1.0.1 • Public • Published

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JavaScript time series spike detection for Node.js; like the Octave findpeaks function.

Time series are often displayed as bar, line or area charts. A peak or spike in a time series is a the highest value before the trend start to decrease.

In reality you do not need all the spikes. You only need the highest spike amongst them. Slayer helps to identify these local peaks easily.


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Slayer exposes a fluent JavaScript API and requires as little configuration as possible. The following examples illustrates common use cases.

Flat array peak detection

var slayer = require('slayer');
var arrayData = [0, 0, 0, 12, 0, …];
slayer().fromArray(arrayData).then(spikes => {
  console.log(spikes);      // [ { x: 4, y: 12 }, { x: 12, y: 25 } ]

Object based peak detection

var slayer = require('slayer');
var arrayData = [, { date: '', value: 12 }, …];
  .y(item => item.value)
  .then(spikes => {
    console.log(spikes);    // [ { x: 4, y: 12 }, { x: 12, y: 25 } ]

Streaming detection

  .on('error', err => console.error(err))
  .on('data', spike => {
    console.log(spike);      // { x: 4, y: 12 }


Access the Slayer API by requiring the CommonJS module:

var slayer = require('slayer');

A spike object is an object composed of two keys:

  • x: the index value within the time series array;
  • y: the spike value within the time series array.


The slayer() factory returns a new chainable instance of Slayer.

The optional config object enables you to adjust its behaviour according to your needs:

  • minPeakDistance (Integer): size of the values overlooked window. Default is 30;
  • minPeakHeight (Number): discard any value below that threshold. Default is 0.

Returns a slayer chainable object.


Data accessor applied to each series item and used to determine spike values.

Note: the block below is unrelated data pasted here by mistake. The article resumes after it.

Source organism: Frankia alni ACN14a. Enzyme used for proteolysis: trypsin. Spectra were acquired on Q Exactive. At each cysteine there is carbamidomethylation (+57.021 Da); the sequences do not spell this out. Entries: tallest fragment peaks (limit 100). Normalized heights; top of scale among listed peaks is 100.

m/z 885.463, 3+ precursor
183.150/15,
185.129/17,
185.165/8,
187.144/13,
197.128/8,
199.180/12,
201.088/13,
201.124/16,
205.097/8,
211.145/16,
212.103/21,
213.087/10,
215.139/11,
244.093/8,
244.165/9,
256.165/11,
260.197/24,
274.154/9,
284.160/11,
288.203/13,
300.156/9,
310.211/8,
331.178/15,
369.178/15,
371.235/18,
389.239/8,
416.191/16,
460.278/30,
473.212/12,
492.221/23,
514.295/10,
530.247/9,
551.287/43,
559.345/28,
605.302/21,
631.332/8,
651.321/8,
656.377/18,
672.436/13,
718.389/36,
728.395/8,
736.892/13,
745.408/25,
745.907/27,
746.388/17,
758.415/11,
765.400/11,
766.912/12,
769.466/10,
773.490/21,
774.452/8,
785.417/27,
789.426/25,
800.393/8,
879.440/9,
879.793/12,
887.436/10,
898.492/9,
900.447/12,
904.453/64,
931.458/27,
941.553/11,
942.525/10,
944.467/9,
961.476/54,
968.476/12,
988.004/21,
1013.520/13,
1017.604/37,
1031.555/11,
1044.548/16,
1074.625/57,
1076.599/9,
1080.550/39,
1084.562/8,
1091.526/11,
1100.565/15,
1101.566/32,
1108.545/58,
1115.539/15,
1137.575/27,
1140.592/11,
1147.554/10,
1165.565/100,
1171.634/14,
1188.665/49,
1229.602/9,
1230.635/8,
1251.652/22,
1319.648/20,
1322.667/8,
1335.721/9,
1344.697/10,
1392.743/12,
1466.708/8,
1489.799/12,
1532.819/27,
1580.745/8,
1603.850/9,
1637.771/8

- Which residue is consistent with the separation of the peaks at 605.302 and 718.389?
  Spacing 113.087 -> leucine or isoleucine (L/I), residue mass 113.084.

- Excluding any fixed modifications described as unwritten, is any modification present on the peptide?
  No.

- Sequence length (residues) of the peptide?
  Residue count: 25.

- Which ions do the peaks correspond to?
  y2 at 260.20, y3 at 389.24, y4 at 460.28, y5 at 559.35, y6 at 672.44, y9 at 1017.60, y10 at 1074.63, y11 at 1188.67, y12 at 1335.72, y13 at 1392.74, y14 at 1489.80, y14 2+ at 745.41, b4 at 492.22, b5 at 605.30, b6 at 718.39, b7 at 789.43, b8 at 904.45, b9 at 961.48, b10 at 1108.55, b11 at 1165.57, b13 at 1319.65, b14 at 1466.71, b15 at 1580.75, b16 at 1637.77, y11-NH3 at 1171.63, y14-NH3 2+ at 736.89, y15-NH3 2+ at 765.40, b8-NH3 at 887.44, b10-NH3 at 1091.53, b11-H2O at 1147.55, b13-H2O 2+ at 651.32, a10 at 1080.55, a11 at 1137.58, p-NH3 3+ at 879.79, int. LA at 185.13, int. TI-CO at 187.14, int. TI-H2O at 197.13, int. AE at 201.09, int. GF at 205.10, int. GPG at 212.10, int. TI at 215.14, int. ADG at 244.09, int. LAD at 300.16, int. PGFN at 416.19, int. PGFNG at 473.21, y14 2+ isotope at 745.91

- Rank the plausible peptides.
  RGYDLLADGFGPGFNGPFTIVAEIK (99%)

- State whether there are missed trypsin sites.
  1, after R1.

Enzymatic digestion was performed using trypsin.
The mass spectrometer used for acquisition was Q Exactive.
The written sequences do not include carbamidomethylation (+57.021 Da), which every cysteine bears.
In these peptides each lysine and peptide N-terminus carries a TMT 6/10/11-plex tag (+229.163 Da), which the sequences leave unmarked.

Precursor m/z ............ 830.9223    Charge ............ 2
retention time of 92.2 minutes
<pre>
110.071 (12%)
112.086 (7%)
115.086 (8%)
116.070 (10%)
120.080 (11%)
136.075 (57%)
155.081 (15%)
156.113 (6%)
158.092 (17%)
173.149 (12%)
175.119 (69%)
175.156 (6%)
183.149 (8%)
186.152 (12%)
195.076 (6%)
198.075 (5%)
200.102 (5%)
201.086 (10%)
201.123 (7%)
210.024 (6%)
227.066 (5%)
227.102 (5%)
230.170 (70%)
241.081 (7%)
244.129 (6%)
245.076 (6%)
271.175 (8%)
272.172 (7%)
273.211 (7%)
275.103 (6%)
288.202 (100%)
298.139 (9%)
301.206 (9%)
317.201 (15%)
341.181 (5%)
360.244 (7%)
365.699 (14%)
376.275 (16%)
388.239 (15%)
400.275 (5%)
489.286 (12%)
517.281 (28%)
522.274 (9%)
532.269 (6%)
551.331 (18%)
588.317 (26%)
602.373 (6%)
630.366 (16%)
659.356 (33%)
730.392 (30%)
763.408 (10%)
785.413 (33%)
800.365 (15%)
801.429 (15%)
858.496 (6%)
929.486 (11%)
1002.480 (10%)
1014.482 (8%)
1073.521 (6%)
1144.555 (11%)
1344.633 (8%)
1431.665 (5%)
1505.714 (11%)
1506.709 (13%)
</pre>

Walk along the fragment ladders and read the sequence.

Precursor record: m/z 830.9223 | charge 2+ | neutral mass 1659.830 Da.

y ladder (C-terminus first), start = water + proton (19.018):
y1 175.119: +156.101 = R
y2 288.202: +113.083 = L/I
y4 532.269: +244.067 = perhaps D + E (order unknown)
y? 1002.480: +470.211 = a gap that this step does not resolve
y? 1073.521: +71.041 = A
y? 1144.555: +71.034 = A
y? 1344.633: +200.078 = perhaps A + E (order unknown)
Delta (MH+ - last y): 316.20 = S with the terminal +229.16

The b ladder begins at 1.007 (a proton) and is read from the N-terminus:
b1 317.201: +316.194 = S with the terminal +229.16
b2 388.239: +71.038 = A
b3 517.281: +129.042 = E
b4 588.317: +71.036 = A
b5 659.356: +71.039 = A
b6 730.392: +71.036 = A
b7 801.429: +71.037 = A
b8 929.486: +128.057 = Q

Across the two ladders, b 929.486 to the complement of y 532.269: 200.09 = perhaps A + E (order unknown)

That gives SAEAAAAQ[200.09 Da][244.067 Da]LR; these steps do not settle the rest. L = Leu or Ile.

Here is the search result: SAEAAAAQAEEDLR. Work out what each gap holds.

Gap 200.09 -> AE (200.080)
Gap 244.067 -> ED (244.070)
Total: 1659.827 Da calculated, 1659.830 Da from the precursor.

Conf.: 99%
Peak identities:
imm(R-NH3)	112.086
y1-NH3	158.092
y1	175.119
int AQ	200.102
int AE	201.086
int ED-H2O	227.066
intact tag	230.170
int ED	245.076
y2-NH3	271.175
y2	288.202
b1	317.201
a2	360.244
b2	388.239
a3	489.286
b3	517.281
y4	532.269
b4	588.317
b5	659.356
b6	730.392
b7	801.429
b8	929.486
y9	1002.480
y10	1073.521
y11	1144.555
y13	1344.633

It will return this value as the y value of a spike object.

  .y(item => item.value)   // considering item looks like `{ value: 12 }`
  .then(spikes => {
    console.log(spikes);   // { x: 4, y: 12 }

Returns a mutated slayer chainable object.


Index accessor applied to each series item.

It will return this value as the x value of a spike object.

  .x((item, i) =>  // considering item looks like `{ date: '2014-04-12T17:31:40.000Z', value: 12 }`
  .then(spikes => {
    console.log(spikes);      // { x: '2014-04-12T17:31:40.000Z', y: 12 }

Returns a mutated slayer chainable object.


Transforms the spike object before returning it as part of the found spike collections.

It is useful if you want to add extra data to the returned spike object.

  .transform((xyItem, originalItem, i) => { =;
    return xyItem;
  .then(spikes => {
    console.log(spikes);   // { x: 4, y: 12, id: '21232f297a57a5a743894a0e4a801fc3' }

Returns a mutated slayer chainable object.


Processes a finite array of data and returns them at once.

  .then(spikes => {
    console.log(spikes);   // { x: 4, y: 12, id: '21232f297a57a5a743894a0e4a801fc3' }

Returns an ES2015 Promise object.


Processes a stream of data and emits a data event each time a spike is found. Although you might notice a slight delay as spike deduplication happens under the hood.

You can optionally pass an options object to tweak and adjust the precision of the analysis:

  • bufferingFactor (Number): buffer ratio of the sliding window, against minPeakDistance. Default is 4;
  • lookAheadFactor (Number): additional buffer ratio to look ahead, against the sliding window size. Default is 0.33.

With this setup, slayer will buffer 4 times the amount of minPeakDistance with an additional 0.33 times before performing an analysis before moving from 4 times the amount of minPeakDistance.

The following example demonstrates the streaming analysis of a file containing single values on each row of the document:

var split = require('split');
  .on('data', spike => console.log(spike));

Returns a ReadableStream.

Contributing and testing

If you wish to contribute the project with code but you fear to break something, no worries as TravisCI takes care of this for each Pull Request.

Nobody will blame your code. And feel free to ask before making a pull request. We will try to provide you guidance for code design etc.

If you want to run the tests locally, simply run:

npm test

If you want to run them continuously, then run:

npm test -- --watch


Copyright 2016 British Broadcasting Corporation

Licensed under the Apache License, Version 2.0 (the "License"); you may not use this file except in compliance with the License. You may obtain a copy of the License at

Unless required by applicable law or agreed to in writing, software distributed under the License is distributed on an "AS IS" BASIS, WITHOUT WARRANTIES OR CONDITIONS OF ANY KIND, either express or implied. See the License for the specific language governing permissions and limitations under the License.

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